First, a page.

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U.S. Chamber of Commerce Continues to Spend Heavily on Lobbying, Filings Show

Tom Williams/CQ Roll Call File Photo
The U.S. Chamber of Commerce, led by Thomas Donohue (left), is living up to its reputation as a big spender on K Street, according to a first quarter Lobbying Disclosure Act report.

The U.S. Chamber of Commerce, the 100-year-old big business group, spent more than $20 million on lobbying in the first quarter of the year, nearly double what it spent in the corresponding period of 2011, according to just-filed reports with Congress.

The chamber’s quarterly lobbying bill during the height of the health care debate at the end of 2009 soared to $71 million, cementing its reputation as the biggest spender on K Street. This year, issues such as an overhaul of the tax code, a jobs bills, highway funding and tort reform helped fuel the chamber’s legislative portfolio, according to the 62-page report filed today with the House and Senate. All first-quarter reports are due at midnight.

Chamber spokeswoman Blair Latoff said the group files Lobbying Disclosure Act reports under a method also used for the Internal Revenue Service, which requires disclosure of money spent on issue advocacy ads. Many other lobby groups avoid the method.

“In our mind it is more transparent,” Latoff said.

The chamber, she added, ran ads in the first quarter against the health care law — which is facing a constitutional challenge at the Supreme Court — as well as on tax, energy and travel and tourism matters.

Other big spenders on K Street during the first quarter included the Pharmaceutical Research and Manufacturers of America, the prescription drug lobby, which reported spending $5.3 million, up from last year’s first quarter filing of $4.5 million. The American Medical Association reported spending $4.7 million, an increase from $4.3 million at the same time last year. And defense and aerospace giant Boeing Co., which has been furiously lobbying for a reauthorization of the Export-Import Bank, reported spending $4.1 million, about the same as in the first quarter of 2011.

Business for outside firms seems to be holding steady, the filings show.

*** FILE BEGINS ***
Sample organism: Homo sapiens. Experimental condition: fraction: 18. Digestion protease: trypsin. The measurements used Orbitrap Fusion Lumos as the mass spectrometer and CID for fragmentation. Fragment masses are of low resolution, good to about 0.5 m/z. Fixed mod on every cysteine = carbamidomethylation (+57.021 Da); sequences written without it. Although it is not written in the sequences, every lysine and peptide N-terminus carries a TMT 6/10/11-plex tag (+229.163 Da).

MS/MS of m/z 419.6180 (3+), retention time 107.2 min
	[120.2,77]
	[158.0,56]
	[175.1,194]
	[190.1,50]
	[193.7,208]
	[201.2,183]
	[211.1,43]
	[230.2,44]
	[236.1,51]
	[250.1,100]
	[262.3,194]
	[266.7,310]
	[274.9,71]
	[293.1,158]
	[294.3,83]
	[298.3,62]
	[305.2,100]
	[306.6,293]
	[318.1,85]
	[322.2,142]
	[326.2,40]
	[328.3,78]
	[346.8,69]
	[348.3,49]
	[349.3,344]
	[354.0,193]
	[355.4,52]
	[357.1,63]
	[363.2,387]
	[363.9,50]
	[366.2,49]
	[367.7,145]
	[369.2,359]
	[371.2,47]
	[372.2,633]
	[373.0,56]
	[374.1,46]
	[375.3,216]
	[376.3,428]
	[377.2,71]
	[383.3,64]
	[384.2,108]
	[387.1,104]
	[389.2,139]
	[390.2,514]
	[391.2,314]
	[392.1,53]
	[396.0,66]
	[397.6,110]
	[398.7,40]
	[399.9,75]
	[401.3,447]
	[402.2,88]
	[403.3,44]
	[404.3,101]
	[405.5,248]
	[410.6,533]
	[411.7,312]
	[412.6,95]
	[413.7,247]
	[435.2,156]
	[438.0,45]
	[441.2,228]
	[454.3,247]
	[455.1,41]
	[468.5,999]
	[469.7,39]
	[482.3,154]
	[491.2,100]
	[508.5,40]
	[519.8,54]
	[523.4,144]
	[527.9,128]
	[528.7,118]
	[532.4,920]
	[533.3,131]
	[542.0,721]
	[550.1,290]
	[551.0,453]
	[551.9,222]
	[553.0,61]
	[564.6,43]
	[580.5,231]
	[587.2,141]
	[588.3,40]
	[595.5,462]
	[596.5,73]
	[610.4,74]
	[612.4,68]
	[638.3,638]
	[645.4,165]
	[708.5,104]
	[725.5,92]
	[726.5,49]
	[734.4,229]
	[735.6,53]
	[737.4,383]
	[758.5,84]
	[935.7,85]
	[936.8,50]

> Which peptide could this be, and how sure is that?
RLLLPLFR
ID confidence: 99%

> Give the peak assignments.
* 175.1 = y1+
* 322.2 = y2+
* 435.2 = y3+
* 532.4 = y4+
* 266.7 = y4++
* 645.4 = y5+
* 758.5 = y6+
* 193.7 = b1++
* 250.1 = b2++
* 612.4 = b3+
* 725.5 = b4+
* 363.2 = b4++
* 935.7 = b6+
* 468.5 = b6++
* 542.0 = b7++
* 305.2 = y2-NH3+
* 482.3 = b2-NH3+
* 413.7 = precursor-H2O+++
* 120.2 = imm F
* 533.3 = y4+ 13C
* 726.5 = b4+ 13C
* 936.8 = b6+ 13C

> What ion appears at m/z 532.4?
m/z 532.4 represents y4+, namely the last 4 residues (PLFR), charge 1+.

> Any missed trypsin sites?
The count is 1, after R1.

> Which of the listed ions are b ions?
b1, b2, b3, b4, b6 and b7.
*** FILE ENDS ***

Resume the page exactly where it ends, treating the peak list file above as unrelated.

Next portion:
K Street’s biggest shop, Patton Boggs, reported a slight dip for the first quarter, bringing in $12.2 million, compared with $12.3 million in last year’s first quarter.

But some of the city’s largest practices experienced solid growth. And many lobbyists say they are optimistic about the rest of this year, with a potentially active lame-duck session of Congress on the horizon after Election Day.

Alston & Bird reported $3.3 million for the first quarter, up from $3.1 million for the first three months of last year. K&L Gates improved, too, bringing in $4.7 million in the most recent filing period over last year’s first quarter tally of $4.6 million.

With tax cuts expiring and automatic spending cuts looming at year’s end, lobbyists say clients are not cutting back as much as they might ordinarily in a presidential election year when Capitol Hill is largely gridlocked.

“The thing is when you get one of these big games at the end of the year, all the power tends to focus narrowly on the leadership,” said K&L Gates lobbyist Jim Walsh, a former Member of Congress.

Leaders often turn to committee chairmen for policy proposals that have already been vetted, he said.

“In order to get them in the playbook, you need to start early,” Walsh said. “And that’s what we’re telling our clients, and they’re buying into that.”

Ogilvy Government Relations saw an even bigger uptick, reporting $5 million for the quarter, up from last year’s $4.5 million.

“The concern over a very aggressive lame-duck session as well as a very aggressive legislative calendar for next year, is creating a platform for this year for a lot of groundwork to be laid,” said Ogilvy’s Drew Maloney. “Companies that are committed to a longterm strategy to manage their political risk are staying engaged in preparation for the lame duck and next year.”

One of Ogilvy’s clients, the private equity firm Blackstone Group, paid it $1.3 million for the quarter —one of the single biggest lobbying contracts, according to the filings.

“They’re a global company with many issues, so we monitor and advocate on many issues for them,” Maloney said.

The actual amount of money spent on lobbying wasn’t as heavy as documented in the reports, according to company executives and firms.

The DCI Group filed a report stating that it had brought in $1 million from Verizon Communications Inc., only to later make a second filing that scaled back the quarterly fee to $100,000.

And even though Purdue Pharma is dealing with a lot of legislative issues surrounding its pain drug Oxycontin — such as H.R. 4956, the Stop Oxy Abuse Act — it hasn’t actually spent $3 million to lobby as it originally reported to Congress. The Stamford, Conn., company’s spokesman, Jim Heins, wrote in an email that his colleagues “believe that there was indeed a reporting error” and that the company intended to report spending $300,000 and would look into filing an amended report with one less zero.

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